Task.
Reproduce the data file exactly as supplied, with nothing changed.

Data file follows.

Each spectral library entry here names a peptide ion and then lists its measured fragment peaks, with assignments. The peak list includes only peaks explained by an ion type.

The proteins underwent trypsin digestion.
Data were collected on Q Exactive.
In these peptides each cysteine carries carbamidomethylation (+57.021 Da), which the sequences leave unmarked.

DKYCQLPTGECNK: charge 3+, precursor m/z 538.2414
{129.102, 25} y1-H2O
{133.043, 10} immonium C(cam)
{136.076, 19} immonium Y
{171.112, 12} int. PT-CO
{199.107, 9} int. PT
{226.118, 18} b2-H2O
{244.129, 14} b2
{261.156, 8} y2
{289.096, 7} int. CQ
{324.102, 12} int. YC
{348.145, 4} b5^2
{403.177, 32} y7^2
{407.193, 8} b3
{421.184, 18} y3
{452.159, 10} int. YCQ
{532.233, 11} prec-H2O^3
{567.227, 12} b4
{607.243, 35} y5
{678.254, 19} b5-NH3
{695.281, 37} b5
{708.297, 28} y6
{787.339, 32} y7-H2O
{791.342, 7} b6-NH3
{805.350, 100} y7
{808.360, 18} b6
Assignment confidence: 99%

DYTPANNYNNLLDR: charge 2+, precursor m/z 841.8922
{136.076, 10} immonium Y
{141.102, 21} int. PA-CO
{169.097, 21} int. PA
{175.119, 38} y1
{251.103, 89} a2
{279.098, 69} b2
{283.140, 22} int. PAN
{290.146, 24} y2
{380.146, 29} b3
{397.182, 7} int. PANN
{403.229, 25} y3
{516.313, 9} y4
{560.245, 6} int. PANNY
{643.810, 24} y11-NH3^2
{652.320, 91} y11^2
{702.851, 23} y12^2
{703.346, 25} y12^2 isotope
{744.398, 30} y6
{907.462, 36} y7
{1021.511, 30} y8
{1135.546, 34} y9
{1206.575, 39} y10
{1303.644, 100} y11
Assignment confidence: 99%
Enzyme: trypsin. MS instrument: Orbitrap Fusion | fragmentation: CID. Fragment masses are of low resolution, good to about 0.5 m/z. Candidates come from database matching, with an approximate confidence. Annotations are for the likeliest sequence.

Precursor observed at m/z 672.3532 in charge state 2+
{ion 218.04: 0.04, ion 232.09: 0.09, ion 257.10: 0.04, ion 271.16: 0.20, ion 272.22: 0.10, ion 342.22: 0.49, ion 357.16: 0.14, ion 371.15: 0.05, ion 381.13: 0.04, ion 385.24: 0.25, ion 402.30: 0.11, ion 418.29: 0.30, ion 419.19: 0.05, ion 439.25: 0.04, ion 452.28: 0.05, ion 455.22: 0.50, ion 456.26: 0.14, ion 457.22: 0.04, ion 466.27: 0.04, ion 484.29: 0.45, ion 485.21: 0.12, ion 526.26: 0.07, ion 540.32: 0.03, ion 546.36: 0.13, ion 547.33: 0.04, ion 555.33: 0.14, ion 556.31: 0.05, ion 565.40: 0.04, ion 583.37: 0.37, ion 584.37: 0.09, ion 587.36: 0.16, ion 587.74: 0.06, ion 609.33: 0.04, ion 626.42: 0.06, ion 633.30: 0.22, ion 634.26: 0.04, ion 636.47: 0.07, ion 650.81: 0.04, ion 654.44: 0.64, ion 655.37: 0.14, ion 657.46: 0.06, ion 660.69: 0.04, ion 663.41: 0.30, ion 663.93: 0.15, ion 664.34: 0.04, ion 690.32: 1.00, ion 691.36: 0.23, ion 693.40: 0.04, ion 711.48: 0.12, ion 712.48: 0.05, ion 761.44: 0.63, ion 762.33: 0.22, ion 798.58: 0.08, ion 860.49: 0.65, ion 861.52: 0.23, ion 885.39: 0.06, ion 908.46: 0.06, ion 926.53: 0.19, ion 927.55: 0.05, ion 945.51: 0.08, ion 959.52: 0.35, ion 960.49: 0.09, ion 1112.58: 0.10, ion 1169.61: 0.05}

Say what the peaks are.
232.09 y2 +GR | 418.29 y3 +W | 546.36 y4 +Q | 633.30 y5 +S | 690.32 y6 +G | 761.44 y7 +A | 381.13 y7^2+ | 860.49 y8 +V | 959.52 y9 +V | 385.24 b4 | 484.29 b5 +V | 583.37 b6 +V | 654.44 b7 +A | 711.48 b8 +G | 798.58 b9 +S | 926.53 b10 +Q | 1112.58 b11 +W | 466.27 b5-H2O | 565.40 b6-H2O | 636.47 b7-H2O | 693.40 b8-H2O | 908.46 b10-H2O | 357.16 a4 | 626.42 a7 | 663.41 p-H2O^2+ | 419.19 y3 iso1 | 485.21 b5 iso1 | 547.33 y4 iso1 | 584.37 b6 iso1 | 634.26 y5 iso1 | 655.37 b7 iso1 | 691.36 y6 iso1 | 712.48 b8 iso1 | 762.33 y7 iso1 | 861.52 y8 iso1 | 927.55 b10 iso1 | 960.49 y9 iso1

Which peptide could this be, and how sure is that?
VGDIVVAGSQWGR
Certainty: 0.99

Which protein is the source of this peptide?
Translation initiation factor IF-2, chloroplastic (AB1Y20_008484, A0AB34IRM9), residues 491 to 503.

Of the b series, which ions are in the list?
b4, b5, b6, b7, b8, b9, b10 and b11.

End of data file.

Each spectral library entry here names a peptide ion and then lists its measured fragment peaks, with assignments. The peak list includes only peaks explained by an ion type.

The proteins underwent trypsin digestion.
Data were collected on Q Exactive.
In these peptides each cysteine carries carbamidomethylation (+57.021 Da), which the sequences leave unmarked.

DKYCQLPTGECNK: charge 3+, precursor m/z 538.2414
{129.102, 25} y1-H2O
{133.043, 10} immonium C(cam)
{136.076, 19} immonium Y
{171.112, 12} int. PT-CO
{199.107, 9} int. PT
{226.118, 18} b2-H2O
{244.129, 14} b2
{261.156, 8} y2
{289.096, 7} int. CQ
{324.102, 12} int. YC
{348.145, 4} b5^2
{403.177, 32} y7^2
{407.193, 8} b3
{421.184, 18} y3
{452.159, 10} int. YCQ
{532.233, 11} prec-H2O^3
{567.227, 12} b4
{607.243, 35} y5
{678.254, 19} b5-NH3
{695.281, 37} b5
{708.297, 28} y6
{787.339, 32} y7-H2O
{791.342, 7} b6-NH3
{805.350, 100} y7
{808.360, 18} b6
Assignment confidence: 99%

DYTPANNYNNLLDR: charge 2+, precursor m/z 841.8922
{136.076, 10} immonium Y
{141.102, 21} int. PA-CO
{169.097, 21} int. PA
{175.119, 38} y1
{251.103, 89} a2
{279.098, 69} b2
{283.140, 22} int. PAN
{290.146, 24} y2
{380.146, 29} b3
{397.182, 7} int. PANN
{403.229, 25} y3
{516.313, 9} y4
{560.245, 6} int. PANNY
{643.810, 24} y11-NH3^2
{652.320, 91} y11^2
{702.851, 23} y12^2
{703.346, 25} y12^2 isotope
{744.398, 30} y6
{907.462, 36} y7
{1021.511, 30} y8
{1135.546, 34} y9
{1206.575, 39} y10
{1303.644, 100} y11
Assignment confidence: 99%
Enzyme: trypsin. MS instrument: Orbitrap Fusion | fragmentation: CID. Fragment masses are of low resolution, good to about 0.5 m/z. Candidates come from database matching, with an approximate confidence. Annotations are for the likeliest sequence.

Precursor observed at m/z 672.3532 in charge state 2+
{ion 218.04: 0.04, ion 232.09: 0.09, ion 257.10: 0.04, ion 271.16: 0.20, ion 272.22: 0.10, ion 342.22: 0.49, ion 357.16: 0.14, ion 371.15: 0.05, ion 381.13: 0.04, ion 385.24: 0.25, ion 402.30: 0.11, ion 418.29: 0.30, ion 419.19: 0.05, ion 439.25: 0.04, ion 452.28: 0.05, ion 455.22: 0.50, ion 456.26: 0.14, ion 457.22: 0.04, ion 466.27: 0.04, ion 484.29: 0.45, ion 485.21: 0.12, ion 526.26: 0.07, ion 540.32: 0.03, ion 546.36: 0.13, ion 547.33: 0.04, ion 555.33: 0.14, ion 556.31: 0.05, ion 565.40: 0.04, ion 583.37: 0.37, ion 584.37: 0.09, ion 587.36: 0.16, ion 587.74: 0.06, ion 609.33: 0.04, ion 626.42: 0.06, ion 633.30: 0.22, ion 634.26: 0.04, ion 636.47: 0.07, ion 650.81: 0.04, ion 654.44: 0.64, ion 655.37: 0.14, ion 657.46: 0.06, ion 660.69: 0.04, ion 663.41: 0.30, ion 663.93: 0.15, ion 664.34: 0.04, ion 690.32: 1.00, ion 691.36: 0.23, ion 693.40: 0.04, ion 711.48: 0.12, ion 712.48: 0.05, ion 761.44: 0.63, ion 762.33: 0.22, ion 798.58: 0.08, ion 860.49: 0.65, ion 861.52: 0.23, ion 885.39: 0.06, ion 908.46: 0.06, ion 926.53: 0.19, ion 927.55: 0.05, ion 945.51: 0.08, ion 959.52: 0.35, ion 960.49: 0.09, ion 1112.58: 0.10, ion 1169.61: 0.05}

Say what the peaks are.
232.09 y2 +GR | 418.29 y3 +W | 546.36 y4 +Q | 633.30 y5 +S | 690.32 y6 +G | 761.44 y7 +A | 381.13 y7^2+ | 860.49 y8 +V | 959.52 y9 +V | 385.24 b4 | 484.29 b5 +V | 583.37 b6 +V | 654.44 b7 +A | 711.48 b8 +G | 798.58 b9 +S | 926.53 b10 +Q | 1112.58 b11 +W | 466.27 b5-H2O | 565.40 b6-H2O | 636.47 b7-H2O | 693.40 b8-H2O | 908.46 b10-H2O | 357.16 a4 | 626.42 a7 | 663.41 p-H2O^2+ | 419.19 y3 iso1 | 485.21 b5 iso1 | 547.33 y4 iso1 | 584.37 b6 iso1 | 634.26 y5 iso1 | 655.37 b7 iso1 | 691.36 y6 iso1 | 712.48 b8 iso1 | 762.33 y7 iso1 | 861.52 y8 iso1 | 927.55 b10 iso1 | 960.49 y9 iso1

Which peptide could this be, and how sure is that?
VGDIVVAGSQWGR
Certainty: 0.99

Which protein is the source of this peptide?
Translation initiation factor IF-2, chloroplastic (AB1Y20_008484, A0AB34IRM9), residues 491 to 503.

Of the b series, which ions are in the list?
b4, b5, b6, b7, b8, b9, b10 and b11.